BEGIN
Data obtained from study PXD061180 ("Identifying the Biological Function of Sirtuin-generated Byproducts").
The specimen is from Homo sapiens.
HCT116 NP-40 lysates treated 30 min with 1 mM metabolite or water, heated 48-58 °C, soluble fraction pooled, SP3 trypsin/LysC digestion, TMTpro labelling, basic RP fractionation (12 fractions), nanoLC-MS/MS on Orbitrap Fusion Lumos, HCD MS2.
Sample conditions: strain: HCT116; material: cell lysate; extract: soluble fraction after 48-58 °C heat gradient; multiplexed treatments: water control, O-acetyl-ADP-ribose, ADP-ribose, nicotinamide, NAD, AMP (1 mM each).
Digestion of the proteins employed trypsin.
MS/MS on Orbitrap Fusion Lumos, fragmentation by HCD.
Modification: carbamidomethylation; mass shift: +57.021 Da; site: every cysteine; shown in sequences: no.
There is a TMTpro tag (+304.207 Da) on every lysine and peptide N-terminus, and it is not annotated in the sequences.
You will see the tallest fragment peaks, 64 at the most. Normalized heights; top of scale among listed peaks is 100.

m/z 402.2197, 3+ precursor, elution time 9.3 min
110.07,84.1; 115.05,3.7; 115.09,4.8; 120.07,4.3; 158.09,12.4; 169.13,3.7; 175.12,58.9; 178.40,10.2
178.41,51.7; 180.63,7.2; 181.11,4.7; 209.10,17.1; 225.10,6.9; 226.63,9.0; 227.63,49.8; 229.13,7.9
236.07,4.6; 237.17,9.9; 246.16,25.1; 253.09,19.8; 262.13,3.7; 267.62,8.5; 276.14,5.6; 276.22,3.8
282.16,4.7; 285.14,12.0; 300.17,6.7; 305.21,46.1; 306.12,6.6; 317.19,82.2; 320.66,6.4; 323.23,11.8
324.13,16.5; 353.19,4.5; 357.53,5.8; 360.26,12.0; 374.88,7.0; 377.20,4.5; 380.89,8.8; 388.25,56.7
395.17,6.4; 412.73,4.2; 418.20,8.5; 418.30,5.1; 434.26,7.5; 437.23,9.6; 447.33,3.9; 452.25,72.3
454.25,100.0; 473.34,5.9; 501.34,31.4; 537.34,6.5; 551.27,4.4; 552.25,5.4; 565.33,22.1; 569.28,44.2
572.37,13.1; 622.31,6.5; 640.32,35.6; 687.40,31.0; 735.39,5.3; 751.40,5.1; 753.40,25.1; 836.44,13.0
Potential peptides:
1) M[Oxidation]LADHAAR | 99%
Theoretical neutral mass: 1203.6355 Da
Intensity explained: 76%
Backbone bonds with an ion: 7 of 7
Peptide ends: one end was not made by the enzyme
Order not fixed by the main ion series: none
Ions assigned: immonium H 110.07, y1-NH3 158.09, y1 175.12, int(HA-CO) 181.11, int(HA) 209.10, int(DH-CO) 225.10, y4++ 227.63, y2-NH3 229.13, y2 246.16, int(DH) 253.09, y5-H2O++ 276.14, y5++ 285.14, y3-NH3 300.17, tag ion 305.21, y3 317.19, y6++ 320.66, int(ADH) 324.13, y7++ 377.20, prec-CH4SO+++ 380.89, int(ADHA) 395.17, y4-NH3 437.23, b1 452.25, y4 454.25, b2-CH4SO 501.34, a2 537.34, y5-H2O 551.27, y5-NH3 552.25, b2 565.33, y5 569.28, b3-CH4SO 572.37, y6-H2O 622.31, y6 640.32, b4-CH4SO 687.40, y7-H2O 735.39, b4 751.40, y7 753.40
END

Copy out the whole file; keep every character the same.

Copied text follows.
Data obtained from study PXD061180 ("Identifying the Biological Function of Sirtuin-generated Byproducts").
The specimen is from Homo sapiens.
HCT116 NP-40 lysates treated 30 min with 1 mM metabolite or water, heated 48-58 °C, soluble fraction pooled, SP3 trypsin/LysC digestion, TMTpro labelling, basic RP fractionation (12 fractions), nanoLC-MS/MS on Orbitrap Fusion Lumos, HCD MS2.
Sample conditions: strain: HCT116; material: cell lysate; extract: soluble fraction after 48-58 °C heat gradient; multiplexed treatments: water control, O-acetyl-ADP-ribose, ADP-ribose, nicotinamide, NAD, AMP (1 mM each).
Digestion of the proteins employed trypsin.
MS/MS on Orbitrap Fusion Lumos, fragmentation by HCD.
Modification: carbamidomethylation; mass shift: +57.021 Da; site: every cysteine; shown in sequences: no.
There is a TMTpro tag (+304.207 Da) on every lysine and peptide N-terminus, and it is not annotated in the sequences.
You will see the tallest fragment peaks, 64 at the most. Normalized heights; top of scale among listed peaks is 100.

m/z 402.2197, 3+ precursor, elution time 9.3 min
110.07,84.1; 115.05,3.7; 115.09,4.8; 120.07,4.3; 158.09,12.4; 169.13,3.7; 175.12,58.9; 178.40,10.2
178.41,51.7; 180.63,7.2; 181.11,4.7; 209.10,17.1; 225.10,6.9; 226.63,9.0; 227.63,49.8; 229.13,7.9
236.07,4.6; 237.17,9.9; 246.16,25.1; 253.09,19.8; 262.13,3.7; 267.62,8.5; 276.14,5.6; 276.22,3.8
282.16,4.7; 285.14,12.0; 300.17,6.7; 305.21,46.1; 306.12,6.6; 317.19,82.2; 320.66,6.4; 323.23,11.8
324.13,16.5; 353.19,4.5; 357.53,5.8; 360.26,12.0; 374.88,7.0; 377.20,4.5; 380.89,8.8; 388.25,56.7
395.17,6.4; 412.73,4.2; 418.20,8.5; 418.30,5.1; 434.26,7.5; 437.23,9.6; 447.33,3.9; 452.25,72.3
454.25,100.0; 473.34,5.9; 501.34,31.4; 537.34,6.5; 551.27,4.4; 552.25,5.4; 565.33,22.1; 569.28,44.2
572.37,13.1; 622.31,6.5; 640.32,35.6; 687.40,31.0; 735.39,5.3; 751.40,5.1; 753.40,25.1; 836.44,13.0
Potential peptides:
1) M[Oxidation]LADHAAR | 99%
Theoretical neutral mass: 1203.6355 Da
Intensity explained: 76%
Backbone bonds with an ion: 7 of 7
Peptide ends: one end was not made by the enzyme
Order not fixed by the main ion series: none
Ions assigned: immonium H 110.07, y1-NH3 158.09, y1 175.12, int(HA-CO) 181.11, int(HA) 209.10, int(DH-CO) 225.10, y4++ 227.63, y2-NH3 229.13, y2 246.16, int(DH) 253.09, y5-H2O++ 276.14, y5++ 285.14, y3-NH3 300.17, tag ion 305.21, y3 317.19, y6++ 320.66, int(ADH) 324.13, y7++ 377.20, prec-CH4SO+++ 380.89, int(ADHA) 395.17, y4-NH3 437.23, b1 452.25, y4 454.25, b2-CH4SO 501.34, a2 537.34, y5-H2O 551.27, y5-NH3 552.25, b2 565.33, y5 569.28, b3-CH4SO 572.37, y6-H2O 622.31, y6 640.32, b4-CH4SO 687.40, y7-H2O 735.39, b4 751.40, y7 753.40